Missionaries for The Church of Jesus Christ of Latter-day Saints are called to serve in many different locations throughout the world. Some are called to serve in areas not far from their hometown and are able to teach in their native English, whereas others are called to serve in faraway lands where they must learn not only a new language, but a new culture and lifestyle as well. Such was the case for Tylan Glines, Connor Peck, Davis Blount, Jake Mingus and Sumner Mahaffey, five returned missionaries for The Church of Jesus Christ of Latter-day Saints who served their missions in the Philippines. Although their missions may have been challenging at times, the life lessons that they learned and their new-found knowledge has made a major impact on their lives.
The Idea of Making a Video in Bisava is Born
The five young men served in the Philippines Cebu Mission where they learned to preach the gospel in Bisava, a dialect of Cebuano. The Filipino people that they interacted with were astonished that they had taken the time and effort to learn their language which was a rarity. This gave Mahaffey and Mingus, who were companions at one time during their mission, the idea about making a short, single video of them speaking Bisava. Later, at a mission conference, they presented the idea to Glines and Blount, who were also companions at the time, and Peck. They all agreed that it was a great idea, but with a year left on their missions, they decided to shelve the idea until a later time.
In 2014, after returning home from their missions, they decided to revisit the idea of creating a video in the Bisava language. The first video that they made was an introductory video where each of them took turns introducing themselves, and talking about their interests and hobbies. The entire video was in Bisava.
According to Blount, although that first video was not earth shattering by any means, it was well received and amassed hundreds of views, which encouraged them to create more comedic videos. Mahaffey commented on what made the video so successful:
It was so successful because they had never had entertainment in their own language. We were trying to put out good, wholesome, clean entertainment to help them, and once we started doing that, we got these messages saying, ‘Thank you so much for making us proud to be Bisaya people,’ and that is what kept us going. We want to make them as happy as they have made us.
The Hey Joe Show Comes to Life
Filipinos are well-known for referring to Americans as “Joe,” and everywhere they went while on their missions they would always be greeted with “Hey Joe!” So, they decided that their channel should be called Hey Joe Show. Peck further commented:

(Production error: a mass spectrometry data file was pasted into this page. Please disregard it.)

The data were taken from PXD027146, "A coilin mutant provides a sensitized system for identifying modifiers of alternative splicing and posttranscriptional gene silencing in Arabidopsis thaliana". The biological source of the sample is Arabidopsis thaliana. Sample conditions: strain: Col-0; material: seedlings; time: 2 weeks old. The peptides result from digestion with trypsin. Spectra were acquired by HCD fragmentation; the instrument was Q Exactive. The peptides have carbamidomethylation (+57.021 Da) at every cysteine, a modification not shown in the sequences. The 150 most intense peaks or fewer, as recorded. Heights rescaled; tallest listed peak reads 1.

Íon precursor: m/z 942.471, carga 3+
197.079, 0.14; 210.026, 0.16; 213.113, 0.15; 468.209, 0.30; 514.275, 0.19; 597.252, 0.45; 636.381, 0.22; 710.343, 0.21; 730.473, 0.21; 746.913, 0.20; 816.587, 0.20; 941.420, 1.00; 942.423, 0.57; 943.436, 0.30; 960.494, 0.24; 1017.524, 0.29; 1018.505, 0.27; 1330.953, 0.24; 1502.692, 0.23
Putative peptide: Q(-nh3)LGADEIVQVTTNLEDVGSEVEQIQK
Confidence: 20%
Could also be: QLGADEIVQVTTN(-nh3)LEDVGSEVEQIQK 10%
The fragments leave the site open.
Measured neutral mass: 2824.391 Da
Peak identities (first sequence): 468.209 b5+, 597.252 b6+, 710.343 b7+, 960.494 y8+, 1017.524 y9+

We really, really wanted to go back to see the people and really interact with them, not just through videos but person to person. There’s a big difference. Especially with the kinds of things we wanted to express with the Hey Joe Show, like our love for the country, our love for the people, all those things we really wanted to do in person.
Glines organized Hey Joe Show’s first tour, and in April 2015, the young men returned to the areas where they had previously served their missions and performed five live shows in five different cities. Prior to their first show neither of them really knew what to expect. They had set a goal of at least a couple hundred people showing up for the shows, with realistic expectations of maybe 25 people actually coming to the shows. Much to their amazement, an estimated 5,000 people were in the audience of their first show. Glines remarked, “It was exciting because we love the people so much and to know that we are now even more permanently tied to the country that we love and served with was so exciting.”
In addition to the live shows, the five returned missionaries spoke at firesides and had the opportunity to visit families they had taught and served with on their missions. Glines further commented, “The love is incredible, and I hope we can, by the end of our lives, explain or show the Filipinos how much we love them. The tour kind of did that, but I still don’t think they will ever know how much we love them.”
The Future and Hey Joe Show
Since creating their YouTube channel on 27 April 2014, the Hey Joe Show has garnered almost 60,000 subscribers and over 5 million views, with each video getting anywhere from 7,000-540,000 views, and more than 451,000 likes on Facebook. With the overwhelming success of the show, Tylan, Connor, Davis, Jake, and Sumner plan to continue making videos and hopefully do another tour next summer. Their ultimate goal is to collaborate with charities and schools in the Philippines and perpetually serve the people they love. Beyond the Hey Joe Show, the five Brigham Young University students have hopes for graduate school, marriage, families of their own, and promising careers.
Keith L. Brown is a convert to The Church of Jesus Christ of Latter-day Saints, having been born and raised Baptist. He was studying to be a Baptist minister at the time of his conversion to the LDS faith. He was baptized on 10 March 1998 in Reykjavik, Iceland while serving on active duty in the United States Navy in Keflavik, Iceland. He currently serves as the First Assistant to the High Priest Group and Ward Missionary for the Annapolis, Maryland Ward. He also serves as a Stake Public Affairs Specialist for the Annapolis, Maryland Stake. He is a 30-year honorably retired Navy veteran.